Pittsburgh Post-Gazette from Pittsburgh, Pennsylvania on April 18, 1915 · Page 46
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Pittsburgh Post-Gazette from Pittsburgh, Pennsylvania · Page 46

Pittsburgh, Pennsylvania
Issue Date:
Sunday, April 18, 1915
Page 46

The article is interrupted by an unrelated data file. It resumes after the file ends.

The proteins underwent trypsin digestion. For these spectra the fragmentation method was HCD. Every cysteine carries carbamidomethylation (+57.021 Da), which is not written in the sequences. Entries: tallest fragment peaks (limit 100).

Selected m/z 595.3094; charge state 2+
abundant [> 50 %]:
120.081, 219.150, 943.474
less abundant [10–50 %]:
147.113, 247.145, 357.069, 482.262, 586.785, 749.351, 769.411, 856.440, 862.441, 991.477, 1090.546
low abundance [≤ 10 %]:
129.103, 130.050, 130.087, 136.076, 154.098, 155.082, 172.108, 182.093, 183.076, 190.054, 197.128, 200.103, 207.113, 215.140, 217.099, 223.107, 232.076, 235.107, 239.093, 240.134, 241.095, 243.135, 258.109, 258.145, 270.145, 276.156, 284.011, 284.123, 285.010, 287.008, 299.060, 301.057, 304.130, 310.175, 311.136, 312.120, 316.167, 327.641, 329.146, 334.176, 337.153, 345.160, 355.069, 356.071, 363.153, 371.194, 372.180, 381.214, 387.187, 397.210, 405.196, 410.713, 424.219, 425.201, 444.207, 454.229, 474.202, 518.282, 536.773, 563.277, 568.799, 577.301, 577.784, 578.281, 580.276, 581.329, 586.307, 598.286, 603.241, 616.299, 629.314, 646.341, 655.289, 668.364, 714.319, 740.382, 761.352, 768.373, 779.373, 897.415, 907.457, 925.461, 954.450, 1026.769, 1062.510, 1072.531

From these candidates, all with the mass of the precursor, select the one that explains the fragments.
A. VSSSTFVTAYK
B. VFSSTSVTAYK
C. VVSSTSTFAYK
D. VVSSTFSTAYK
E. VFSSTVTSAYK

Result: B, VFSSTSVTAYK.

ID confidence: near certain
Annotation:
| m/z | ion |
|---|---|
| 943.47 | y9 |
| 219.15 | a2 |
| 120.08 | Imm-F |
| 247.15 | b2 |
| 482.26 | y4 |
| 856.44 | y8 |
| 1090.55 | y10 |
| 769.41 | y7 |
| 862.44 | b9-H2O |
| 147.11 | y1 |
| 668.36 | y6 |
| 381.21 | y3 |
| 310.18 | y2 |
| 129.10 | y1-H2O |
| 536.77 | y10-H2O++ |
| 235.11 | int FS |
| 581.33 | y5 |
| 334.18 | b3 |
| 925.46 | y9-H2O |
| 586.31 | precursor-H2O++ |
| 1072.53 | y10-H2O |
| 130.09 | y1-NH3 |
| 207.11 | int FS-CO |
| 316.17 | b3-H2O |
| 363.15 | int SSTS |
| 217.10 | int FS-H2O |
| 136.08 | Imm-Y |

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I J I SIXTH SECTION PAGE SIX. THE PITTSBURGH GAZETTE TIMES, SUNDAY , nfKll. 18, iSlO. . ! TO fffj- THE STORE THAT 1 "- NUMBER 244. THE PITTSBURGH GAZETTE TIMES. April 18, 1915. , THE LATE EUGENE b COOK. Tfae death Is announced of the veteran, composer. Gugena B. Cook, at the advanced age of SS years. Mr. Cook wm one of America's most representative composers and enthusiasts, and his name will ever be associated with his labors of collaboration In the publication of the "American Chess Nuts," that mammoth anthology of the work of our earlier American composers. 1 s a composer, too, Mr. Cook stands very high. The subjoined is one of his favorite pieces a two mover of the uatic and artistic merit. PROBLEM NO. 1673. Bv the late Engeae B. Cook. iPnm Arin ( km 31 eta.") BLACK (Six Pieces). rs km M kj m m Wt HI era? f?a ee. feat a - Aii ft fl 4S 1: wm m ya &s. UJ S3 &fl f1 WT WHITK tFive Pieces;. V site to play and mate In two moves. 8 3p2Sl 3K-ti H4lptp apt: 4plkll R3 8. PROBLEM NO. 1674. BT DH, BERTHOID WEISS GERMAXT (First Frlie, Starch Toaraey. i. C. C. P. ClBbt. BLACK 8 Pieces). EDITED BT HOWARD L. HOLD IS Address communication to Chess Editor, The Gazette Times. Saftserlp-t'ons $i.M the year to United States, Afention chess tcftn tubtarib-ing. PITTSBURGH CHESS CIXB. Pittsburgh Chess Club is at 4 gee Buildtnp. Fourth avenue, or Smithfield street. Out-of-totcn players always trelcome. Monday evening open to all players. Persons desiring to join will receive necessary in for tuition by writing to the editor. to stand. M. Marble. The "B" version Is decidedly difficult to solve. Both are neat and pretty. G. S. Johnson. PROBLEM NO. 1011 BT B. ALBERT. Kev ; 1-Sal. , Novel and good. Dr. Gilbert Dobbs. Deserved the prize. J. A. Mcllvane. A - noteworthy contribution . to the black ! pawn promotion list. C H. "Wheeler. A t clever promotion theme. There are some ! duals. G. S. Johnson. Extremely clever. ' M. Marble. Very good H. Hahlbohm. Great scramble for promotion along the king rank. Twelve chances, all blank ! . Dr. L. A. Le Mieux. The Q-S promotion triplet! T. R. Dawson. A fine concep-I tion. J. W. Dixon. G. T. AT FIRING LINE. 'I1 PROBLEM '. 1612 BV F. W. MARK- WICK. Kev: 1-Sf5. " ' Nice piece of chess manipulation. Some of our readers may not have I though key pins the ishop. J.W.Dixon, noticed in last Sunday's issue, some ! Good key, but 1 see no other point to distance from the chess department, a : this. T. R. Dawson. Two hard tries, photograph of both sides of a highly . lsdo and Qa6. Very excellent, interesting postal card from our old good. Companion. Dr. L. A. Le friend, Arthur J. Head, to the solvers. Mieux. Medium good M, Marble. This The fact of the card showed quite dis- i is not easy to solve. I was lead to the tlnctiy, the Inscription Un Active Key uy searcn lor some mesius w pitjveiii Service. the stamp. "Passed by Censor No. 2343," "Field Post Office MR 20-lo, but of course, nothing to indicate the location of the writer. Tbe reverse side reads: 29-3-15. DEAR MR. DOLDE: A hasty line to say that although the welcome Gaiette column, reaches me. 1 am unable to send solutions just yet, owing to my being a soldier and In the fighting line. Remember me kindly to all the old family of solvers, and tell them I hope to swell their ranks again in the near future. With best wishes, believe me. Ever vours, ARTHUR J. HEAD. unDinninsr of the S bv the B. G. S. John son. Many good tries. J. A. Mcllvane. Brilliant Wm. E. Keysor. Bright key and interesting mates. Dr. Gilbert Dobbs. PROBLEM DR. P. G. SOLUTIONS TO PROBLEMS. .NO. 113 BY KEENEY. Key: 1-Kf7. . Pretty heavy forces for the result obtained Dr. Gilbert Dobbs. . Super-bril-liant. Wm. E. Kevser. As good as 1812. J., A. Mcllvane. An extremely clever key. leaving the WQ liable to be pinned by three pieces. The cleverest defense is Rd7. which defends tbe near try 1-Qh7. 1-Sg3 gives a pretty interference. G. S. Johnson. Also pretty good, only the detached S at dl isn't pleasing1 M. Marble. Ingenious defenses to the threat T. R. Dawson. Quiet and subtle key, with some original play in the defeases. J. "W. Dixon. " . Ha n't Riiv F.iPn..nrn Until Yah HW" I 1 Ul illtMl V VII til WM frzyj,) See the wonderful Bargains at The Household CREDIT? YES, YOU CAN PAY THE EASY WAY FPr T8lls BLUE & ETi GOLD High Grade Dinner Set Consisting of a Complete Service Will Be Given FREE With Your Furniture Purchase of OR OVER Chess Lecture. m rS! K33 m E?.1! i&itk i itJM tik 823 ft err! ry-i rj Tit m-v e? . errm. '&M " bJS feSs $sM PROBLEM 7IO. 1M5' BY J. C. J. WAIS-WHIC.HT. TOfRXEY NO. 31. . Key: 1-Sb3. The double shut off by each knight f, with a .i ! fT Qi-nii t mat a in .R1 t1 ia good, but the bishop on dS must have been Club. In this lecture Mr. Georpe will show promoted from a pawn u. fctiinnrTieet . " - Johnson Hard work to find a place for theytUy won through u error the knight-D. F. StHln-a". Warn-, STIcETbS wright keeps up his interesting output and a(, who desire iearn to p,ay are Monday evenlnar. Aoril 26. at S D. m.. Mr. George will deliver the third of his series of chesa lectures before The Pittsburgh Chess WHITE (11 Pieces). WHITE MATES IN' TWO MOVES. UBKKlk; T3pP2rs lPlfc4 4plSl; 1PP4 5p4ti: 5P2 8. PROBLEM NO. 1675. V, wonderfully C. H. Wlieeler. Compares well with Windles J. A. Mcllvane. Dif- I flcult. B on dS a promoted piece L. i Rothstein. With two promoted pieces to start with B on d8 and B on ga Dr. Gilbert Dobbs. Two obtrusive bishops, but position is Just possible. Looks like a Dawson "retro." Interesting plays and tries, but thev don't offset the construction Murrav Marble. Has two promoted pieces. Good. H. Hahlbohrn. Ten mates, all by discovery but one. Pawn at c2 is a delusion and, snare. Knight at a? is a vain illusion. Dr. L. A. Le Mieux. This position contains two obtrusive bishops. T. R. Dawson. The only available square for the knight where he is out of the way. Some ampli-cated mates bv self interference. J. W Dixon. One of the best for dif acuity of solution. C. Proctor. PROBLEM H. OP BY R. E. L. 1DI,E, JTEVADA. (8eea4i Prise. March Tourney, li C. C. P. Club I. BLACK (9 Pieces). 3 tfi a 5 ill! m !4H i iaM iJM efe WHITE (12 Pieces). WHITE 3IATES IX TWO MOVES. XQlsRlbt 5plr: 2K1SlStt lP4Pp; a3k3 2p3plB 2PJPP2I 4R3. NO. ItiiHi BY MRXASSIS. TOIRXEY NO. 33. Kev: 1-SdS. On a par with Jo. 1,34 for simplicity. C. Proctor. Simplicity and purity. J. W. Dixon. Very average star flighter. T. R. Dawson. Gives two new nights and one of his knights for a mate. Fine pure mate variety. A gem. Dr. u. a. Le Mieux. Has nothing of special interest. H. Hahlbohm. A four flighter of familiar asrect. Dr. Gilbert Dobbs. Beautiful, fascinating, harmonious. John A. Mcllvane. What ! Mate in two in an open field. D. F. Stillman. A marvel of purity and economy. Two of the four mates are models, and that with BK on f4 is a model mirror mate. G. S. Johnson. PROBLEM SO. 107 BY A. J. K1"K AM) R. E. I WIVDI.K ("The FIRM"). TomsEY no. sa. 1 QeT PbS 2 PxP ch etc. 1 ie" Pg3 2 PxP or Qgi or PeS! ck trlole. PxaS 5 Pe5 and Q;5 dual. PxcC 2 Pcsck ck and QgS PROBLEM NO. 1676. BY DR.BERTHOLD WEISS, GERMANY. (Thira Prise, Marrh Tsaraey, U. C. C. P. Club. I BLACK (S Pieces). mm ri , mm .wm w i UM tea ; mumm mi iai tm M i mm sga ro ,tm mm sssa ilia m m P psi : aEyi v&k is &jSb WH1TK (9 Pieces). WHITE MATES IX TWO MOVES. BIS1( 2p4ri SpHkB3l 3v4t 4plPll 4Q3; 3KP3I 8. - 1 OeT 1 QeT This is one of the rare occasions when I wish that more than four points might be scored for duals. M. Marble. Very good pawn work. W. E. Keysor. Rather strong key. but afterplay is good J. A. Mcllvane. Duals mar. C. H. Wheeler. A restrictive key in any case, but the beauty of the problem is entirely marred by the duals in any case u. s. jonnson. Key restrictive and rather apparent. Dr. Gilbert Dobbs. It will take a more eanable analyst than I to properly criticise this pretty and perfect problem. F. H. Curtis. (Readers will of course understand that duals are considered a blemish by only a few, especially the Master Tourney Solvers; to the others they have little bearing upon the merit of a problem, absolutely disregarded in some cases. These comments are from a pure solver, an expression of the pleasure found In Its solution, from a composer solver, a criticism of its construction. To be fully appreciated, we must know something of the composer, and the critic, and other things Dreaming strain' But am I not right? Ed.) The whole idea hinges upon four black pawn j moves ri. rianiDonm. (remaps lew or us noticed this to be an attempt at one of Mr. White's tasks). One of the kind which grows upon the solver with acquaintance, something like Dawson's puzzles. First we ignore, then endure, then embrace as a Jewel, but the duals "brake" the spell. Dr. L. A. Le Mieux. Restrictive key. but four variations from pawn at b7. T. R. Dawson. Spoilt by duals, but there are several good tries. J. W. Dixon. . DR. PROBLEM NO. 1677. Composed for The Gasette Times by W. A. ShJnknaB Otto Wurxborg. BLACK (11 Pleces- BUS 77 n ffi 73 n S3 IkHS tsM PROBLEM JTO. 108 BY THE RET GILBERT DOBBS. TOIR5ET NO. S4. t BeS K14 2 9r3ck etc. 1 Er5 PxS 2 QeT ek etc. 1 BS Pc5 2 Sr3 ck etc. 1 PeS Bf 5 BxB ck etc 1 BirS threat 2 ck etc. A very pretty light weight. M. Marble. An attractive arrangement though the echo points to the key. Neat sacrifice follows Kd. The B at us U charmingly placed, preventing a cook, a dual, and giving a variation J. W. Dixon. Array of model mates, but very conventional. T. R. Dawson, Two pair of echo models. Good variety and a good deal .or it. Dr. L. A. Mieux. The kev is sharoly indicated by the flight square, and those two white pawns. F. H. Curtiss. Five model mates, and two or them beautifully echoed. G. S. Johnson. With pretty echo mates. A fine position. C. H. Wheeler. WHITE (7 Pieces.) White Mte te Flrteea Moves. IBKSi 23: Si Si Spti ItplpPhi rppPpPSt rkhlR3. PROBLEM NO. 1678. rempMe4 toer The Gasette Ttm sseree, wm. Dedleate4 tm W. A. Shtnksu. BLACK (4 Pieces.) e y I fl fwi $74 -. Isa UM Im " mS Wm m TiM A Lij y :id m. m m m t-J U& - iJj . - ) i una WHITE 5 Piece.) White Sui Mate im Six Merrea. Si SrlBi tt Si 7p; 2R4 7M lk4Kh. recpiestecl to b present. The lectures are free. THE ADVENTURE OF THE SMUGGLED DIAMONDS. (Wrlttea for The Gasette Times and Inscribed to Dr. L. A. Le Mienx.) By MAXWELL Bl KOFZER, Long; Island City, N. Y. Continued from Last Week. Tes, Doctor. A sort of a vacation trip to the "land of the free and the brave !" No doubt you can procure a substitute for the mentioned span of time. In fact, so convinced was I of your, willingness and ability to play my escort that I ventured to engage a berth for you on the steamer Rookania that quits port at 7:1a lomgnt. "Since you have disposed, I'll forego supposing. I shall be ready at the stip-1 ulated hour." 1 rose. "There are the manifold preparations," I murmured. "Just a moment." Holmes detained me. "It is necessary that you should learn of the object of this trip and observe certain cautions efore and after embarking. Pray, peruse this epistle from our good and mutual friend Lestrade, the still undimmed star of the Scotland Yard troupe of nifty performers." Whistling a tune from a popular comic opera. Holmes stooped over his desk and picket a letter rrom a drawer. "My dear Mr. Holmes (I read) : In my perlexity I turn to you. You are there with the gray stuff all right. We are in hot water. The N- Y. Custom House has requested us to keep a vigilant eye on one Malcolm C. Weston, a notorious smuggler of diamonds. Weston, a Yankee, is booked to return to the States on the Rookania. Heavy purchases of precious stones made during the last few days signify that he is up to his old tricks again. His manipulations are. however, so cunning that he has fooled the secret police in every instance. The N. Y. Custom House officials are simply helpless. Despite their desperate efforts they have, so far, invariably failed t locate the gems he 'imported' and have had to permit him to land without molestation. They are urging us now to secure your services for this trip of the Rookania, being convinced, as we are ourselves, that you are the only man living who can beat Weston's game. Please, Mr. Holmes, make your own terms but for the love of Mike ! accept the Job ! Yours as ever, LESTRADE." "This is somewhat confusing." I said, placing the missive on the table. "Why does not Lestrade send Peters or Williamson, both of whom delight in Just that sort of adventure while you, as you stated repeatedly, are through' with mere detective work?" Holmes laughed. "The inspector's opinion appears to be that two gentlemen you named are 'dead ones,' he said, facetiously, while I am the 'only man living." "Nor is Lestrade mistaken therein," I acknowledged. "Yet you refused a similar case only a fortnight ago." "Circumstances, at times, alter resolutions." replied Holmes. "I have decided to pilot this affair, not so much for the love of Mike as because ot me tact tnat it promises to furnish some points of interest and because I have never been in America. Please bear in mind. Doctor, that you are to be the Honorable Colonel Northcliffe during this journey and take the proper care to preserve your incognito. Disguise yourself in a suitable manner. We shall go aboard independently and meet on the steamer as two travelers, previously acquainted, yet running across each other by blind chance. I trust you will remember this and not fail ma Au revoir, my dear Watson." To Be- Continued. NEW YORK MASTERS' TOURNEY. Tt is now certain that Marshall, Capa-blanca and Showalter will play In this tourney, but is to be regretted that Dr. Lovegrovi of the coast, B. B. Jefferson of Memphis and Roy T. Black of Brooklyn cannot as they are possiblv next in strength, if not equal. A tentative schedule of rounds has been apportioned: Rds. Dates. Places. 1 April 1S. Manhattan C. C. 2 April 20 Kestdence of Prof. Rice. .. ....April 22 In public. 4 April 23..... Manhattan C. C i Anrll SS Manhattan C. C. .. .April as ....Staten Iland C. C. A WBlleif5Jl Davenport Value 1 w $25 "Beauty" Cast Iron Front Sas Range Only The famous Beauty Gas Range; made with a large baker and broiler; beautifully nickel trimmed; best cast ken burners; guaranteed perfect cooker and baker. Positively the greatest Gas Range Value ever offered at ear sale price, tomorrow, only $13.95. This handsome Bed Davenport is shown in quarter-sawed golden oak and polished mahogany. The seat and back are upholstered in the best grade "Imperial" leather. This Davenport can be quickly transformed into a full-sized bed with separate spring and mat- i re 5 s. uur price lerasr rew only PAY THE EAST WAT $40 Brass Bed "National" Spring and High 1,75 uraoe waitress, Tomorrow. The Brass Bed is made with two-inch continuous pest and has 14 large fillers is the head and foot. Each pest and filler rod is decorated with large husks and Tee-ball rod connectors. We famish a 50-lb. GEHUiME LAYER FELT MATTRESS with this Bed. A high-grade Mattress that sells for SI 0. It is covered wilh fancy Art Striped Ticking. Spring is a genuine "National" that we guarantee to give satisfaction. 1 Why Mechanism of Cars Is Used In Advertising Studebaker Official Says Public Is Keenly Interested in a Car's Parts. FKOBT.RK 'SO. 1M BT R. E. I,. WISDIK AND A. J. FINK. TOTHVET 5iO. 33. Two solutions 1-Sfl authors and 1-Qa4 ck, cook. - PROBLEM XO. 1SIO-A BT D. J. DEXS- 1 Ode Kfl i-P-Qck etc PROBLEM WO. lSlO-B BT D. J, MORE. 1 Q(r? KM 3-W." etc. Both versions neat and pleasing. Very curious, without a doubt. J. W. Dixon. Two very dissimilar lines of play. The second Is by no means obvious. T. R. Dawson. I have no more to say, but linger still aeast Dr. L. A. Le Mieux. The "A" version hi not new. Otto Wurc-hnrc. "W is not obvious. As twins they can pass ; neither, alone, la strong enough ..April 27 Manhattan C. C. ...April 29 .April 3ft.. ........ In pul.lir. . Resident of Prof. Rice. 2..... Manhattan C .C. 3 Manhattan C. C. Brooklyn C. C. 6.. Manhattan C. C. 7.... Manhattan C. C, 10 May 11 May 12 Mav 13 May 14.. ..-May DR. LE MIEUX WINS PRIZE. Dr. L. A. Le Mieux of Seymour. Wis., wins the chess editor's prize for heading- solving contest during March. His total points, 971, have been can celled and he begins airain at the bot-tof on his third ascent. SolverB may enter this contest at any time, j It is not necessary to search for duals in trie solvers Ladder. AMERICAN CHESS BULLETIN' Issued menthty ane 104; t- yearrrt sample copies upon application; only New York City emporium for ebM goods and books: l&O Nassau Street. SOLVERS LADDER "I !ptV: j j 1 I I ! ! I f T I T i ! i ' Name. . I Sc. 18MjllS?13!lw;KWjl5M "TrTuon iff s 3 3 s Curtiss .- T731tlt3tSi3S4t) Benedict ts4 . . i 1 3 S . . 3 , 3 5 t Marble -.. 3 3 3 3 4 3 717 t Wheeler 5MZJIISI333sns J Dr. Dobbs 544 S3 I 9 t m I Johnson ......... 627 3 3 3 3 545 1 Feracuaon .. r.30 2 9 8 3 8 3 2 3 0 .1,43 2 Wurzburc 3X333323333334Zr, 1 Bhaxlrd 513 513 Keysor ........... 4a..iS3e..333.83 447 1 Dunashy 343l33IS3J4I300377 Hah'bobm 331 33 3S0S34S Guyer ... 2ffit2.f. .3. .212 302 1 Phelps K3 2233038223S382rr 3 Dawson 22323333332233333833m 4 Dr. Keeney 154J233332'2S3333 4. 1 IS 1 Rtlllman 12 2 2 2 4 . . . . . . . 192 3 Dsshlell 4223S3S2S'3S8ei2S 3 Mcllvane 74 2I3S3S82S338S383 1I1 Fleming .. 45. .388 fA Proctor M..S88....8....49 2 Pr. Le Mieux 18 3 8 3 3 8 ? f : Numbers before names Indicate prizes won. lei mucs Tomorrow . DRUMMERS' SAMPLES SOILED BRUS- .95 nes. special tomorrow at 9x12 Velvet Rugs; great , SclBCiiou new usaigus) aiiu colors, special price. 9x12 Axminster Rags A wonderful selection of high-grade Axminster Rugs; new designs, new coiorn 3 a 1 .75 TiBlS eisii (Li m M. eleay LFanr- schemes. morrow. 8 Bv V . 9 T In. lEUV 1 I" " --- n. i t -w bl. f- . ; " i & than I Study the illustration ef each article that we have assembled in this wonderful Three-Room Out St picture, tt yen can, the coiy. attractive heme that will furnish for you, then keen this fact in mind: The Qaaiitv of tbe Furniture and Rags that are shown in this Outfit will give van mora satisfaetorv service any Outfit you can boy elsewhere for less than $150.00. This Outfit is fur nished complete. Every article that yoe need to n r n ish a comfortable home and to start house keeping at once is included the furnishings of this homo. Too should see this Outfit comeare its fnrnishinrs with the same quality that you see in other stores then you wru realize what a wonderful bargain if is. -Furnish your home at The Household, where yon can PAT THE EASY WAY. Solid Oak Mission $ffe 05 Library Sail Only.... of This Suit of 5 pieces h made of Seasoned Solid Oak and fs finished in Waxed Early English, it consists of a largo Library Table. Rocker. Window I Chaff and Arm Chair. The Spring Seats art covert, with Black Chase Leather. Boy the Suit tn Credit. Pay the Easy Way. This Large Folding Go-$T 5Q Cart, Special Tomorrow. This big roomy folding 6o-Cart has a large adjustable folding hood reclining back and foot large rubber tiro wheels easy riding spring sear. By a single motion it can bo folded for carrying. , BOY IT 01 CREDIT. PAT THE E A ST WAT. BOY SCOUTS EXAMINING MOTOR TRUCK St? Whenever business has called me to a city or town where I could get In I touch with local automobile conditions in the last year or two, I have been I struck by the Interest of the prospec- j tive buyer in the mechanism ot the car he Is inspecting. This, contrary i to the pretty general belief that peo- I pie buy cars on size and looks only. It Is this eager desire for exact knowledge ; which had the largest Influence in I causing us to prepare a series of advertisements dealing with tbe mechan ical features of Studebaker cars. We decided to use these advertisements In newspapers because we regard them as the medium that ia immediately responsive. The time has gone by when an automobile is purchased merely because it is (rood looking. Vet designers still strive for the streamline effect that is so well exemplified in Steudebaker cars, because beauty is a' satisfying adjunct to mechanical excellence. Once upon a time the man about to buy an automobile looked only at the lines of the hood, today he is vitally and intelligently interested intwhat lies under' the hood.' Since the work of the advertising department is to tell the public what it wants to know and what it should know about automobiles in order to purchase intelligently, naturally we are keen to get our story as ctuickly as nossible to then people. Havinir decided to give them what one might call education in the mechanical features of the Studebaker car. we are UMing the newspapers because we can keep our bands on the pulse of public interest ami amplify any of these talks almost In a day if we find there are reasons for doing so because of local conditions in any part of the country. It should not be forgotten that people buy Steudehakers in the hot parts of Lower California and Arieona because of their perfect cooling system, while In Western Canada they may be pre- 1 a n.imiy 1. l 1 ;VT . V , t 1 J s av JF Tourist Must, V Look to America . . Contlnoed ' Ifth Pace. I iti t . .1 4r- Cut showing a detail of Boy Scouts studying the construction of the new model Packard truck, f. R. Paine,, technical superintendent of the local branch, is the official examiner for the Boy Scouts' organization in this district. " - To obtain a merit badge forlautomobiling a scout must 1 Demonstrate ability to start a motor, explaining what precautions should be taken. 2 Take oft and ptit on pneumatic tlreB. 3 Know the principles ot construction and the functions of clutch (tw. types, carburetor, valves, magneto, spark plus. diffprentlRl and two different types of transmission, explaining what special caro each of these parts require, and be anl to explain three differences between a two and a four-cycle motor. 4 Know how to put out burning gasoline or oil. . '' 5 its able to pass ail examination equivalent to that required, for a license to operate an automobile In the community In -which he lives. - . ferred because their balance and stur-diness makes them best In a new country over uncertain roads. This ability to chane the advertising is possible only where it is appearing in such a flexible medium as "the newspapers. The Studebaker Corporation is particularly interested in the prospec tive buy-er who asks questions. It is a sign that he is going to tie a carerul. discriminating owner. There are questions and questions: yet it is not difficult to classify practically all of them and prepare educational reading matter that will answer about all the queries and set at rest all the doubts. In my personal contact with buyers the only question I ever found hard to answer was that of the pretty young woman who remarked after a long ex planation: "Tes, I think I know what makes the back wheels go around, but what makes the front wheels go?" The newspaper advertisements we are running in April are merely what the Studebaker dealer says to cus tomers when they come in singly to the Studebaker showroom. In these mechanical advertisements we have a comprehensive guide to the machine. With their drawings thev give the owner an understanding of tne details of construction and opera tion. Both Dangerous. Miss Bute Tou really should give up smoking: it affects! the heart. Jack Lovei" By that reasoning I ought to give np you, too. Boston Transcript. series of roads,; connected and highly improved, made famous during the continental wars; west of Philadel phia and on to Pittsburgh every foot of the road is historic, made up in part of Braddock's trail, the Lancaster Pike, King's Highway and .over trails and roads traversed in turn by the Indians, th3 early settlers, the British red-coats, the blue-and-buff uniformed Conti nental troops, and later, but. in close succession, by the great armies of the South and the North. . Old Indian Trails. Between, Pittsburgh and Chicago the great Lincoln Memorial road traverses trails and roads, made famous during Indian wars and later- during the Northwest wars with the French and their Indian allies. More than passing interest attaches to the memorial mon ument erected to the memory of the gallant Crawford, burned at the stake at Upper Sandusky, Wyandot county, O., by the Indians. The Colonel and his entire defending party met the same fate. Historic roads and trails -continue, as units of the highway, until west of Chicago the Overland Trail begins. The Overeland Trail! Is there a native American who 1 at some time has not spoken the name with a catch in the breath? Our grandfathers and our fathers drove their ox teams and prairie schooners over this vast territory as trackless as the sea. Their blood was spilled and their bones whitened along the 2,(X0 miles over which they traveled, blazing the trail of the pioneer settlers and those Argonauts of '49, whose name attaches to the western end of Lincoln Highway. On the Overland Trail trudged the Donner party, taking six months to cover a distance which later has been traveled in two weeks without undue effort and in a degree of comfort that approximates luxury to the lover of nature. Wonders and Claries Unrivaled. Volumes might be written of that inter-connected series of roads and trails, beginning at Cumberland, Md., and wending Its torturous but historic way to the southwest section of the country where there abound wonders and glories, unrivaled, unequaled, throughout the world. Antiquarian re- , search now going on in New Mexico and Arizona proves that the Christian era had not yet dawned when there existed a civilization comparable with that of Egypt, Syria and the Mongol. Days, weeks and months may be spent in these great storehouses of education and evidences of a past and long-forgotten civilzation. The ruins of Pompeii, Herculaneum or Babylon reveal a "new art" when compared to ' revelations of late excavations north of ' the border of Old Mexico. . While archeologists are seeking to determine the age of the pic- ' tured story of the centuries who has yet been. able, even to say who built the tower at Newport, R. I., or what actual purpose, was served by the serpentine mounds of Central Ohio? These and countless other wonders of man and nature await tho eye of the tourist who has not, but should, "See America First." Tarry At Home m While. There is no time more opportune than that following the disaster of the pres ent European war.' The. disappointment that may follow an enforced "tarry at home awhile" will soon bo forgotten in the greater enjoyment of a series of long or short distance tours over American roads, and to points of interest within our own boundaries. Why not a trip to your "home town?" It may be, In Iowa, Kentucky or California. 'Have you watched its growth? Would you recognize those scenes to which your memory reverts when cares of business bear down hard or you feel like getting back to nature? Takir.tf you out of the country has not taken the country out of you. Go where you will, be it North, South, Ea3t or West, there await you im proved health, much pleasure, and a broadened view. Tut! Tut! Ted Who Is that Barbar girl? see much of her; do you? Fred-f Never, like. Judge. except at dinners and tne t ;: